Today on Word Wranglers, I'm pleased to have MK Chester. Check her out!
“Based on Actual Events!”
If you’re anything like me, you've watched a movie that was “based on actual events”. Am I the only one who wonders…is it REALLY based on actual events? Or is some of this storyline plain old fabricated fluff for entertainment value?
With a romance novel, you know you’re getting a healthy dose of fiction. There’s no question about that. But with a historical romance novel, the stage has to be set correctly in order for the story to carry off well. Discerning readers know when something’s not quite right—and they won’t hesitate to tell you about it.
So, for those interested in how much of Surrender to the Roman is “based on actual events”, I give you the following:
1. Trajan was the 13th emperor of the Roman Empire; he ruled from 98 to 117 AD.
2. Decebalus was the ruler of Dacia from 87 to 106 AD. He battled first with Domitian, then with Trajan.
3. Decebalus escaped the city with his family before the final Roman push, but not much is known about his family (how many wives, sons, daughters, etc.).
4. Decebalus is said to have slit his own throat rather than be captured; this act is depicted on Trajan’s Column.
5. The Flavia Felix legion was encamped at Sarmisegetusa, but they are not credited with bringing the head and hands of Decebalus to Trajan—that honor goes to the Legio VII Claudia.
6. The townspeople drank poison; history records scores of women and children already dead when the army breached the city.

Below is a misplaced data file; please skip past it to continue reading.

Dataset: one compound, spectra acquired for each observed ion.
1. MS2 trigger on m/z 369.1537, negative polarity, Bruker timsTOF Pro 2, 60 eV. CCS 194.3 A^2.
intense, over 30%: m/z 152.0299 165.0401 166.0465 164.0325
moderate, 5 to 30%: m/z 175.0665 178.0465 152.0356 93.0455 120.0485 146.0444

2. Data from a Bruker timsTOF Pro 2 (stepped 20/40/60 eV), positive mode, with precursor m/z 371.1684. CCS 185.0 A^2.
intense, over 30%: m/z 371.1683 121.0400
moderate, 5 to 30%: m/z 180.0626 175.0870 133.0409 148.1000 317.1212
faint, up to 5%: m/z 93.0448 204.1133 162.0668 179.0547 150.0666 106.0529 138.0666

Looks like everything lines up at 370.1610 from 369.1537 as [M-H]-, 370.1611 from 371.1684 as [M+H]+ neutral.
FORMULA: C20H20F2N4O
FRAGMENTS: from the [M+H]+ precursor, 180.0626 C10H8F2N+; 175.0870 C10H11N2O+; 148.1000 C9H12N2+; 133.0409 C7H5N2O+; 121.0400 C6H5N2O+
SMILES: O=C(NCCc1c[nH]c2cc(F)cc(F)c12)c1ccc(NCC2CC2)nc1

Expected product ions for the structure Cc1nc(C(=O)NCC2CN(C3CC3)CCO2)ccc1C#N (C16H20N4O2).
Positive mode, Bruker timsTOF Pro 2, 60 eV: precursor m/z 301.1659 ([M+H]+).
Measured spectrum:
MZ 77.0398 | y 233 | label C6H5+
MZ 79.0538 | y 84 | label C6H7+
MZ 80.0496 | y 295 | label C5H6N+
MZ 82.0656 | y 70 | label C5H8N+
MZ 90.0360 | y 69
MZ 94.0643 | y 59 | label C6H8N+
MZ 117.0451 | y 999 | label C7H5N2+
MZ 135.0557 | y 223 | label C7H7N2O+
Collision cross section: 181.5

7. After the victory, Trajan announced 123 days of “glorious celebration” to include gladiatorial games in Rome.
8. More than 100,000 male slaves were brought to Rome from Dacia both as a prize and to discourage future rebellion.
9. The southern provinces of Dacia were annexed to the Roman Empire, mainly because they contained gold mines, and later became known as Romania.
10. Veterans of the conquering legions were given tracts of land and encouraged to marry Dacian women to colonize the area.
The Dacian Wars encompassed two campaigns and made the combatants bitter enemies. The struggle also served to secure Trajan’s place as an admirable emperor who could offer citizens security from a perceived threat. He ruled for nearly another decade after this victory.
SURRENDER TO THE ROMAN
She might be a slave in Rome, but she would always be royalty in her heart...
As the Romans storm the last stronghold of Dacia, Princess Ademeni awaits her fate. Taken as a slave, she is deposited into General Marcus Cordovis's home as a gift.
Driven to avenge her family, Ademeni plots to kill her captor and escape. Though not the cruel victor she expects, Marcus keeps her too close to make escape easy--so close that Ademeni is soon tormented by an unbidden, traitorous attraction. In a moment of weakness, a passionate kiss almost undoes them both.
But the handsome, widowed general has another surprise for Ademeni: a young daughter. Marcus dares ask Ademeni to help him bridge the gap between him and his little girl. And now, Ademeni is growing too fond of those she is supposed to despise. As Marcus prepares for the triumphal march and the opening of the gladiatorial games--where captives of her homeland will be sacrificed--Ademeni readies for her own battle between revenge and love.
Available April 9, 2012 at Carina Press: www.carinapress.com
Available at Amazon: http://ow.ly/9UC8m
Available at Barnes & Noble: http://ow.ly/9UCiJ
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